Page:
Fast getting a reputation as the epicentre of good eating in South London, East Dulwich's Lordship Lane is home to Franklin's, a universally lauded bistro that locals claim is London's - if not England's - finest. For foodies, this bustling strip contains a quite staggering selection of great bars, restaurants and gastropubs offering cuisines ranging from Indian to Modern British to Spanish and good old Fish & Chips. In the latter category you could do a lot worse than sample the daily fresh fish on offer at The Sea Cow.
Transport Links: Dulwich Picture Gallery: West Dulwich Rail, Horniman Museum: Forest Hill Rail, Lordship Lane: East Dulwich Rail
East London: Epping Forest
Out east at the far end of the Central Line lies ancient Epping Forest, which has occupied a special place in the hearts of Londoners since at least Roman times. The largest area of open woodland space in Greater London – King Henry VIII and Elizabeth I used to deer hunt here – Epping is where Londoners go to nature watch, breathe in the fresh air and simply get lost among great oaks and beeches, ponds, streams and open heath.
For the uninitiated, it's best to head first to the Visitor Centre at High Beach for maps, guides and tourist information. There are several guided walks that take place at weekends all year round and frequently begin and end at one of the Forest’s many fine pubs. Most of these offer good lunches and a fine selection of English ales.
The forest's finest treat is Queen Elizabeth's Hunting Lodge– a real, restored Tudor lodge with fine views, utterly steeped in history. It even offers dressing up activities for children.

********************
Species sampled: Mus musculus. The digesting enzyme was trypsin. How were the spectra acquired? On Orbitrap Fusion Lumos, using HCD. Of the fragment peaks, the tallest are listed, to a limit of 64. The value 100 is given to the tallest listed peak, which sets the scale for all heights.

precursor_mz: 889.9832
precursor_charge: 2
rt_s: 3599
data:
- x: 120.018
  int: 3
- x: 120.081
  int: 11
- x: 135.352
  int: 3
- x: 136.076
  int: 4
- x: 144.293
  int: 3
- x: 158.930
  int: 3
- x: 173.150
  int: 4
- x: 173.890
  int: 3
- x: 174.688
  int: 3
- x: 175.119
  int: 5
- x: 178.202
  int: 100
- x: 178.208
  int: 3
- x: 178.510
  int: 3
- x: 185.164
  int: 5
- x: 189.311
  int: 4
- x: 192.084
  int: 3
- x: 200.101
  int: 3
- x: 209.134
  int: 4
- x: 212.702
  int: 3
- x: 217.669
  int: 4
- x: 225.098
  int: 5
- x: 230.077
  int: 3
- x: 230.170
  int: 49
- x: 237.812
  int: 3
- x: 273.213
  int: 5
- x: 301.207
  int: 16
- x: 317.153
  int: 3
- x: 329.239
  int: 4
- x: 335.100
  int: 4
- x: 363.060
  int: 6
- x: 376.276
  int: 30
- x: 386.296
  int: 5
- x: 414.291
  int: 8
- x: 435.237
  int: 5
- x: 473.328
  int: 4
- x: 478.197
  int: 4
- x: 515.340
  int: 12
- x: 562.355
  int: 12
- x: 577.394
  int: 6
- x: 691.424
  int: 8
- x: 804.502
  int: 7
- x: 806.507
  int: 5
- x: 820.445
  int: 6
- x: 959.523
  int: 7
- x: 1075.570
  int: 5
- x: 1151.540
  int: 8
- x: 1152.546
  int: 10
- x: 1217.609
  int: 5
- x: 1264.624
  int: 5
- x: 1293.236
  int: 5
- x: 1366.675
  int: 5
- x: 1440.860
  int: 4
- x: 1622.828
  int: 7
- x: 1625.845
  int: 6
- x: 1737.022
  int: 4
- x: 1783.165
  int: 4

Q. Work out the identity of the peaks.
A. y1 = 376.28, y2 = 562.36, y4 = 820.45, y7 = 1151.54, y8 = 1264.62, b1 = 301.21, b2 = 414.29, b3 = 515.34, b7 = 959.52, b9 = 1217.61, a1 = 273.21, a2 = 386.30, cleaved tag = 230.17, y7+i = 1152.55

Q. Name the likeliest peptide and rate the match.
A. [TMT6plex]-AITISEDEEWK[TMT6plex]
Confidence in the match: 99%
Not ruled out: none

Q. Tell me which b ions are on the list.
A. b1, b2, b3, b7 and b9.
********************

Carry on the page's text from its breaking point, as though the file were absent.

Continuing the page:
For the especially active, Epping plays host to a vast number and variety of sporting activities from horse riding to cycling, orienteering to golf and running to motorcycling. And if a day’s not enough overnight camping facilities are available.
Transport Links: Snaresbrook, South Woodford, Woodford, Buckhurst Hill, Theydon Bois and Epping tube stations all provide convenient access to the forest. Chingford Rail station is the nearest to the Hunting Lodge and can be reached from Liverpool St.
West London: Chiswick / Strand-On-The Green
A distinct and typically English village until the 20th Century, parts of historic Chiswick retain a sedate charm not shared by more boisterous neighbours like Acton and Hammersmith. Its riverside location and mixture of Victorian, Edwardian and Georgian architecture have endeared it to a generation of location managers for TV and film period dramas. In fact, it’s entirely possible you’ve already encountered Chiswick on celluloid.
Sadly, the wonderful Hogarth's House is currently closed for refurbishment, but move west along Chiswick’s High Road of shops and eateries and you'll find Strand-On-The Green. Located by Kew on the north bank of the River Thames this especially picturesque area of 18th Century houses and cottages dates back to the time before Nelson. If the weather’s with you, take a nature walk along the riverside footpath – you won’t believe you’re so close to the city centre - and choose from the many fantastic old pubs and restaurants along the way. The Bulls Head, which has been serving refreshments in the area since 1722 is an especially great place to stop and rest.
Transport Links: Chiswick Park. Strand-On-The-Green: Kew Bridge Rail Thanks to Flickr photographers Maxwell Hamilton, Matt From London, Lenny Montana, tpholland, Laura Nolte and RC_Fotos, and to psd for the header image of the swimming pond at Hampstead Heath.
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About the author: andrewAndrew Bowman
Andrew is an occasional contributor to the Virgin Atlantic blog. He lived in the Japanese countryside for two years until he could no longer resist the pull of London's galleries, pubs and clubs. He likes to pretend he can speak Japanese and also sometimes writes about music.